Metro Exodus will be exclusively released via the Epic Store on PC.
“Later today, sales of Metro Exodus will be discontinued on Steam due to a publisher decision to make the game exclusive to another PC store,” reads a post on Exodus‘ Steam page. “The developer and publisher have assured us that all prior sales of the game on Steam will be fulfilled on Steam, and Steam owners will be able to access the game and any future updates or DLC through Steam. We think the decision to remove the game is unfair to Steam customers, especially after a long pre-sale period. We apologize to Steam customers that were expecting it to be available for sale through the February 15th release date, but we were only recently informed of the decision and given limited time to let everyone know.”
There’s quite a bit to unpack here. First off, this news follows the recent announcement that Ubisoft will launch The Division 2 exclusively on Epic Game Store and reportedly plans to release future Ubisoft games exclusively via that platform. Now, it seems that Ubisoft might just be the first of several publishers that intend to skip Steam at launch.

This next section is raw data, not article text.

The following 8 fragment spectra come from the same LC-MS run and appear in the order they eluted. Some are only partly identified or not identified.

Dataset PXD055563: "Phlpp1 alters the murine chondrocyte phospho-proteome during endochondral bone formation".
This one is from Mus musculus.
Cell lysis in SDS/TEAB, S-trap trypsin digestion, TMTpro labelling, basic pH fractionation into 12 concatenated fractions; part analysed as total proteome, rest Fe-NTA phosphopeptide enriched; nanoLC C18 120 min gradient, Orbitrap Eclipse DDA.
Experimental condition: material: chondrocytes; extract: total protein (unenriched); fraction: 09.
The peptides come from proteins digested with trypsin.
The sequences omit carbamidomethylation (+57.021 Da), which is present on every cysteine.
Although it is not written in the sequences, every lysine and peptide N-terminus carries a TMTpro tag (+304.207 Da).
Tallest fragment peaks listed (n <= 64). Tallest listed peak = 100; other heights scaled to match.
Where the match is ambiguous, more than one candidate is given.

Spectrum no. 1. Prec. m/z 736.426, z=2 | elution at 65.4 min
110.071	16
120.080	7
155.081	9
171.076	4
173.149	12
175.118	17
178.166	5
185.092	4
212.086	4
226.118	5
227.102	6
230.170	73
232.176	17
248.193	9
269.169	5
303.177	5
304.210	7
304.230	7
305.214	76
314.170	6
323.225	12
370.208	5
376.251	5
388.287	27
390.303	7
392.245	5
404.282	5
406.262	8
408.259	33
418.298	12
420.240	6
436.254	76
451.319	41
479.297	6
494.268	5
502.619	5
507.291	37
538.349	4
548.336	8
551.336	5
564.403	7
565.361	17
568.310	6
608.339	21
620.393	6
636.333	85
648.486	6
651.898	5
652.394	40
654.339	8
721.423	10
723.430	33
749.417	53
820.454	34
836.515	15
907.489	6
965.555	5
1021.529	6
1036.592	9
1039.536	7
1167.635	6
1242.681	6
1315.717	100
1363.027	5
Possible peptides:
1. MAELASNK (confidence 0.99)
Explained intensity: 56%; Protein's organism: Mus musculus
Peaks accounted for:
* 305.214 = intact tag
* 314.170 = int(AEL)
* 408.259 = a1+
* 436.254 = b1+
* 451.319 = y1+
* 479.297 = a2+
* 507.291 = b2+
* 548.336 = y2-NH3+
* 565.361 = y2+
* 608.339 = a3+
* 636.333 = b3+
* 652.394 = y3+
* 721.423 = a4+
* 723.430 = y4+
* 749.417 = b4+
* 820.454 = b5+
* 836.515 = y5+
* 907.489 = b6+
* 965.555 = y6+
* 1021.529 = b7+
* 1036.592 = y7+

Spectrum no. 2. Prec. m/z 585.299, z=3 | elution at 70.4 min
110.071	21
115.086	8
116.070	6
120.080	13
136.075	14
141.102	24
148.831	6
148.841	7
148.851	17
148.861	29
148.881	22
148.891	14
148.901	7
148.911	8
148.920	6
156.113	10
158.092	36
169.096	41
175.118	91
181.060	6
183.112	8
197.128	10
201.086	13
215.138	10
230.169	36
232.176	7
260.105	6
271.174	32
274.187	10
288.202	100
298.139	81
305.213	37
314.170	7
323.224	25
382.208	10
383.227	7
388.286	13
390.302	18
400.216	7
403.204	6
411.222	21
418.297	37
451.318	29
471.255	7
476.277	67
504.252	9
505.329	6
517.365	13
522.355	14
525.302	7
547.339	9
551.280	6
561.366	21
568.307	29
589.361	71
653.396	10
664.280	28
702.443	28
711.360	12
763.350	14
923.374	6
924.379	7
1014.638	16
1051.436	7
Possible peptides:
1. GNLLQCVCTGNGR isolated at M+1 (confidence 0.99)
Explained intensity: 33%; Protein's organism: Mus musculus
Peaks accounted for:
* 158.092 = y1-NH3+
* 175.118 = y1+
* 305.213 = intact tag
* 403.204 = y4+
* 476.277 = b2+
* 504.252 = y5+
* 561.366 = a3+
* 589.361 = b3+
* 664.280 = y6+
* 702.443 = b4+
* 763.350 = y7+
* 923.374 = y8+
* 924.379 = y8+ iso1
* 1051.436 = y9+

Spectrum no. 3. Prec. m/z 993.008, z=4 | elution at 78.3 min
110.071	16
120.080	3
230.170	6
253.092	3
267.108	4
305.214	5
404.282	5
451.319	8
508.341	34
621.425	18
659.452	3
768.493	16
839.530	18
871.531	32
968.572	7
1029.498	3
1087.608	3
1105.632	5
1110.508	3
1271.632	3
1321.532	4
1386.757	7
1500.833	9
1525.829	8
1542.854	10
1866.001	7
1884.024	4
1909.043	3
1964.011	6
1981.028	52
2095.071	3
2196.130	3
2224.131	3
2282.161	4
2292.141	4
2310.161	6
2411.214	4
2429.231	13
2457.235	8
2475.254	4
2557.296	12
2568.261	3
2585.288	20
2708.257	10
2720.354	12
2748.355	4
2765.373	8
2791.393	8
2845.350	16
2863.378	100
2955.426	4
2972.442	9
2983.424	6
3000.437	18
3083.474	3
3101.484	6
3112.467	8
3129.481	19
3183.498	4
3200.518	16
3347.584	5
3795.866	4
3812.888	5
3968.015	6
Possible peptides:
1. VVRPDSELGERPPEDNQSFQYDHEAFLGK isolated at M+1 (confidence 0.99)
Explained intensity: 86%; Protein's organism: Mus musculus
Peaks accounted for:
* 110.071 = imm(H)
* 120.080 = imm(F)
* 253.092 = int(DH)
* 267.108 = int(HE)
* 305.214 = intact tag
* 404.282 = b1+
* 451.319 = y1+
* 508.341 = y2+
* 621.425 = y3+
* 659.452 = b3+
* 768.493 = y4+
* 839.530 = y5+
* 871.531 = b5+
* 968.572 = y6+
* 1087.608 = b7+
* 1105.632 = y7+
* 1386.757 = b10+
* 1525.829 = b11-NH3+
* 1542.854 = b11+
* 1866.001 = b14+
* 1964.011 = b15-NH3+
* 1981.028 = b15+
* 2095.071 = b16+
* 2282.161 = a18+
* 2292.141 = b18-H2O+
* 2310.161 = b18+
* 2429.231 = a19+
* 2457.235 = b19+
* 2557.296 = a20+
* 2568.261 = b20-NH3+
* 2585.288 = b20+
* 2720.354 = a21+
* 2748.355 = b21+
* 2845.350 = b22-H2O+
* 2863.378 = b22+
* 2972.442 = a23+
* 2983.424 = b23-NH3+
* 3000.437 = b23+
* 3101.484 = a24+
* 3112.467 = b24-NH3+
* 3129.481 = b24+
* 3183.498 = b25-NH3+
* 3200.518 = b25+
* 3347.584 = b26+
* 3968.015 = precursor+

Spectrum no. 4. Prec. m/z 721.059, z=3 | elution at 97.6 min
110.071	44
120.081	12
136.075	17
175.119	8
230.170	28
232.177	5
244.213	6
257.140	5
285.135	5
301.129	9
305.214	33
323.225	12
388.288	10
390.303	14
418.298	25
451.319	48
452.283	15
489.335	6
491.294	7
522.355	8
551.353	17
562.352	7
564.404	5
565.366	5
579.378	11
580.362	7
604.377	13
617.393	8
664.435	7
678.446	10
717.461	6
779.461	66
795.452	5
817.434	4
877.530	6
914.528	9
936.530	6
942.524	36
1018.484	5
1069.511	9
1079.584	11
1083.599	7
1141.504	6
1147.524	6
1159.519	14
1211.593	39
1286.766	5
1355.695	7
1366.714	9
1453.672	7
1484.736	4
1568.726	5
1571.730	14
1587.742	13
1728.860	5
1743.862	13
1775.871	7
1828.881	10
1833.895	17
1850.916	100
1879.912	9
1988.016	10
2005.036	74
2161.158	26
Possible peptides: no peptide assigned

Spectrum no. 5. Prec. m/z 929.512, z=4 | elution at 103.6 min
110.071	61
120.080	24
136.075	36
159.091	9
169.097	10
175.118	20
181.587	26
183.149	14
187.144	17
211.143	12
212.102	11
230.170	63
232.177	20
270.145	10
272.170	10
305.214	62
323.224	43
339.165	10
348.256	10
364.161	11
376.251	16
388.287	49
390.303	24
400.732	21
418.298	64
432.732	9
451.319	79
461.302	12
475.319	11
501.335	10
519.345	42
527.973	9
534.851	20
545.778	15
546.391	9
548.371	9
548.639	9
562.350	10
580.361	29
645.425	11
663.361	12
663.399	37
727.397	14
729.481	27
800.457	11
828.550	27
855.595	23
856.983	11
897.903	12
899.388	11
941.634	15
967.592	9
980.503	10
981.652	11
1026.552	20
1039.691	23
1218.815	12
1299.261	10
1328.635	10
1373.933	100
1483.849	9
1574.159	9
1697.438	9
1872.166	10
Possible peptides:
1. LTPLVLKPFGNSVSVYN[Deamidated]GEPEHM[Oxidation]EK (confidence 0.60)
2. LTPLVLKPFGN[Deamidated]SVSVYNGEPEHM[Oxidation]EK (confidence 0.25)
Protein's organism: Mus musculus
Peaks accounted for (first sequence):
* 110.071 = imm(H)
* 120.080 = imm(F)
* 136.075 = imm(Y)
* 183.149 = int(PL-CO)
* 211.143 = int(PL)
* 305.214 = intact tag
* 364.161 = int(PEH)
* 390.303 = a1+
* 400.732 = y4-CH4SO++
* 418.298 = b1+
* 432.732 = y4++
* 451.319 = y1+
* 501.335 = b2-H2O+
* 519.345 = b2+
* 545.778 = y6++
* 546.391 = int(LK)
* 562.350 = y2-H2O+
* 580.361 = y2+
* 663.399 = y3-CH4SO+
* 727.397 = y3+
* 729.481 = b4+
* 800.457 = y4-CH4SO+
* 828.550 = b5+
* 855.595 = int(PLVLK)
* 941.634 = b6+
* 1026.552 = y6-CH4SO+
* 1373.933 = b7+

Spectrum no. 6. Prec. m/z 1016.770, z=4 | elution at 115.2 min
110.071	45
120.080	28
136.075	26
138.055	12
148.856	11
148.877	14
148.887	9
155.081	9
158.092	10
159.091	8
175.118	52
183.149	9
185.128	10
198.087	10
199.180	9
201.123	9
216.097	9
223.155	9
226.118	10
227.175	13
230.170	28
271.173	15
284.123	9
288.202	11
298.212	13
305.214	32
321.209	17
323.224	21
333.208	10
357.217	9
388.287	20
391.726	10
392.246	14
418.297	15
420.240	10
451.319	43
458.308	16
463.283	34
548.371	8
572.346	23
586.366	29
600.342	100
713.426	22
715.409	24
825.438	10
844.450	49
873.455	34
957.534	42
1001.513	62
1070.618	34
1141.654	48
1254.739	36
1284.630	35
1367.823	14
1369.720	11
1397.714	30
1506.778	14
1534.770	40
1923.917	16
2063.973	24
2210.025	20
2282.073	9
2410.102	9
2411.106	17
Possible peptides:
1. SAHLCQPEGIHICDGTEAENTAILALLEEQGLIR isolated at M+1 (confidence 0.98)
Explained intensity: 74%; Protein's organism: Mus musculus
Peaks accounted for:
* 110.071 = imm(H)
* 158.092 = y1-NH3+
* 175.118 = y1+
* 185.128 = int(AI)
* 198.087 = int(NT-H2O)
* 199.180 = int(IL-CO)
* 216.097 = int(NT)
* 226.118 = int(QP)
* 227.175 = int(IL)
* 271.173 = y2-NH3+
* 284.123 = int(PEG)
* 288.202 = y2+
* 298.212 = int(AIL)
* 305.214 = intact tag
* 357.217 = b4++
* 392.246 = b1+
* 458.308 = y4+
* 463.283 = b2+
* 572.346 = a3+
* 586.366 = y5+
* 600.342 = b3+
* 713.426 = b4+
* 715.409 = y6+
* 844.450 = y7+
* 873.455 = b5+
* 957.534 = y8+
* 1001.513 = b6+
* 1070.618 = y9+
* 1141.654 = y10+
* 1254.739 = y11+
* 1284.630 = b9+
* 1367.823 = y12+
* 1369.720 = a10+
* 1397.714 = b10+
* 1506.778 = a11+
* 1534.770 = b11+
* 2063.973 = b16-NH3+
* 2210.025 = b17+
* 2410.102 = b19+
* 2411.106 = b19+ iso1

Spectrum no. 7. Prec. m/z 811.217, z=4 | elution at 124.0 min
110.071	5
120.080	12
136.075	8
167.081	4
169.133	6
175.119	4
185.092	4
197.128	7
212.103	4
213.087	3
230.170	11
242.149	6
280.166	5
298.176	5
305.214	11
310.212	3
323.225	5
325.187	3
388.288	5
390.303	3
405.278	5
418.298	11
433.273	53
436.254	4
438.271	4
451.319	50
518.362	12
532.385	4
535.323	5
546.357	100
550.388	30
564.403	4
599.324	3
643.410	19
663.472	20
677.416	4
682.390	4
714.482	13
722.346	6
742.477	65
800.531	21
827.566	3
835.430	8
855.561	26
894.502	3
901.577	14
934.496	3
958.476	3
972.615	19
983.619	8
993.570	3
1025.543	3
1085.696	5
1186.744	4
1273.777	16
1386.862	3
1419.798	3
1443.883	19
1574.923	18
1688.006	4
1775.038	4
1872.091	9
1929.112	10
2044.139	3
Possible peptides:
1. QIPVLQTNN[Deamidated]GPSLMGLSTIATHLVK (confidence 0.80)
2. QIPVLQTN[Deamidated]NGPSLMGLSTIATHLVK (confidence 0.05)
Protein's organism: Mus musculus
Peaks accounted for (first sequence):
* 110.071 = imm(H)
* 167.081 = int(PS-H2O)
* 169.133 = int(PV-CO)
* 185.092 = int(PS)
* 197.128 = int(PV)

What’s especially interesting in this instance, though, is that Valve has called out this late decision on Steam whereas the company made little direct reference to the Ubisoft decision at the time. That might have something to do with publisher Deep Silver stating that the move is due to Epic’s more generous revenue sharing model. Not only will the publisher and developer receive a larger portion of Metro‘s sales via Epic than it would if it released the game through Steam, but the difference is so great that it’s even lowered the price of the game ($50 on Epic while the Steam version costs $59.99).
While other studios have referenced Epic’s more generous revenue sharing structure when explaining its decision to skip Steam, Deep Silver going so far as to lower the price of the game (at least in the U.S.) really shows just how big that difference is. While Deep Silver claims that this exclusive agreement will only last for about one year, we wonder how much longer Valve can hold out even as some of its own games falter.
As for Metro Exodus, we recently had the chance to play the upcoming sequel and walked away rather impressed with what it brings to the franchise while retaining the core elements that make the Metro series so great in the first place.
Matthew Byrd is a staff writer for Den of Geek. He spends most of his days trying to pitch deep-dive analytical pieces about Killer Klowns From Outer Space to an increasingly perturbed series of editors. You can read more of his work here or find him on Twitter at @SilverTuna014.